Good qualitative research is not yielded through hierarchic relations between researcher and participant. It is not a facet of positivist exploration wherein the supposedly neutral observer attempts to formulate objective understanding. Rather, good qualitative research requires diminishing researcher power and a reimagining of the status of the participant. These deliberate acts shatter the assertive lens through which we regularly view the participant, empowering them to use their experiences to make decisions and affect their futures.
This proposition highlights the value of acknowledging participant agency within qualitative research. It emphasises that participants are not sponges who absorb information and act accordingly. Rather, actors hold implicit and explicit stores of knowledge which enable them to operate within and shape environments. In this way participants should not simply be viewed as the passive products of their social worlds. Instead, they should be understood to hold invaluable and often concealed intelligence relating to the conditions for and components of phenomena.
Several research schools have led the charge towards recognising participant agency. Participatory and emancipatory researchers, for example, conceive of researchers and participants as equal and, perhaps, interchangeable actors. They do not see why those who might conventionally be considered as participants cannot take part in, steer and ultimately administer research projects. This is because these actors have a pre-existing understanding of phenomena and can provide insider perspectives, ask better questions and speak to frequently ignored issues. Such a perspective is viewed in the work of Survivor Researchers who use their lived experiences of Mental Health issues to collect and analyse data.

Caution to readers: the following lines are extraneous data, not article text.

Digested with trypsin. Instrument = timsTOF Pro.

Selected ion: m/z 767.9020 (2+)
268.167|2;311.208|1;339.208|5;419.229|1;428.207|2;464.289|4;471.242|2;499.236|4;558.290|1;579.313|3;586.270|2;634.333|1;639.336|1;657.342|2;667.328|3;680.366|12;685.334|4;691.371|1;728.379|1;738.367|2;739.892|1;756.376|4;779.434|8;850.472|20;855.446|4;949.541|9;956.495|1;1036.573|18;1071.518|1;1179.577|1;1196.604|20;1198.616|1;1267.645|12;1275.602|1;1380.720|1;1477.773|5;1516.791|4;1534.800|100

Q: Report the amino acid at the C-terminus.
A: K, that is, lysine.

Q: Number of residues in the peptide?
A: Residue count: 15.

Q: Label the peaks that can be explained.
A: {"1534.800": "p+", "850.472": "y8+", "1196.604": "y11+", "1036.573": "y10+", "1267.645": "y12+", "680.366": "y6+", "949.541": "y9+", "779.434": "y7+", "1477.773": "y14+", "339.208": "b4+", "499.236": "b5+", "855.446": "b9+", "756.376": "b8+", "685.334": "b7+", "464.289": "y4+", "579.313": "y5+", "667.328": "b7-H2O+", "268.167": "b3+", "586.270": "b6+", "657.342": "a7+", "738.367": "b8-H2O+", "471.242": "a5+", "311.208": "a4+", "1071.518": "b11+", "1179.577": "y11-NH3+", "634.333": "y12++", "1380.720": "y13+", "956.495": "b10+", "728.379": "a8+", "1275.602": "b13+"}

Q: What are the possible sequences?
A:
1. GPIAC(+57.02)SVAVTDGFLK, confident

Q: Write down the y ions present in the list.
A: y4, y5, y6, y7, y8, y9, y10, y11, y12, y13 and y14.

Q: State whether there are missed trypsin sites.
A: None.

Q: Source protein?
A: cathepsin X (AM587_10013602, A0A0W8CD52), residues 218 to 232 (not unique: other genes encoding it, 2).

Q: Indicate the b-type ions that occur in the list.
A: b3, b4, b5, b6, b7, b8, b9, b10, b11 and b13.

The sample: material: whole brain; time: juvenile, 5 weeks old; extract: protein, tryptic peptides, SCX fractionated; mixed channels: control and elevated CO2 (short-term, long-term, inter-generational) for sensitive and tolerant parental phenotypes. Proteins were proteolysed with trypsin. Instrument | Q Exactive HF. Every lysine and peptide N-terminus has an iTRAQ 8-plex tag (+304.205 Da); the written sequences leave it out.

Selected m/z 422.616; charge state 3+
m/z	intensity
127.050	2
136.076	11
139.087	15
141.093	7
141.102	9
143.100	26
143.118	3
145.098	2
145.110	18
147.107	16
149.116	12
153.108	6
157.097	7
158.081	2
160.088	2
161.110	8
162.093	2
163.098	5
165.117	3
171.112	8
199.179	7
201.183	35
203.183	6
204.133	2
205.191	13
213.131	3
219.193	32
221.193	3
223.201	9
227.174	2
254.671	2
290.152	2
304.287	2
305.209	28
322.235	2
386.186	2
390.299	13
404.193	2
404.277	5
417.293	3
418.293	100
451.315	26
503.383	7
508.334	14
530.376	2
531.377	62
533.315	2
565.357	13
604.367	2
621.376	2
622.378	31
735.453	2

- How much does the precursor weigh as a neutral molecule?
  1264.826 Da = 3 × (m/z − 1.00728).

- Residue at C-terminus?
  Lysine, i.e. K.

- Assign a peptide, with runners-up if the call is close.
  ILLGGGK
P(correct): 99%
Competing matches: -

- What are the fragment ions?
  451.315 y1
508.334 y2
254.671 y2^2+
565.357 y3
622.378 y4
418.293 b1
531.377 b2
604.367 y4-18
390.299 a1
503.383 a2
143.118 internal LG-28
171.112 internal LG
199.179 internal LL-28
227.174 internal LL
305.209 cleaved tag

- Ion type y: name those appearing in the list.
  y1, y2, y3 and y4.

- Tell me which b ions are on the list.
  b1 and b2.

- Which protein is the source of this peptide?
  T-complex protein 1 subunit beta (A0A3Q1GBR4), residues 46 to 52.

Of course, the involvement of participants in research occurs across a continuum. What may be applicable, and perhaps even desirable, in Survivor Research might not work in other forms of exploration. Thus, researchers must consider whether and how they can incorporate lived experiences within the confines of their research projects. In this way Glasby and Beresford’s (2008) Knowledge Based Practice provides a useful framework through which to conceptualise the role of participants in research. This framework both speaks to the value of including lived experiences when planning research and articulates that this proposition is not applicable in all scenarios. In doing this Glasby and Beresford suggest that lived experiences should inform research projects examining issues of social justice, power and marginalisation.
One way of including lived experience in research is through the process of gaining informed consent. Conventionally this process has been viewed as a singular event in which:
- The researcher initially describes the research to a potential participant.
- The researcher asks the potential participant whether they would like to take part.
- The participant accepts or declines the invitation.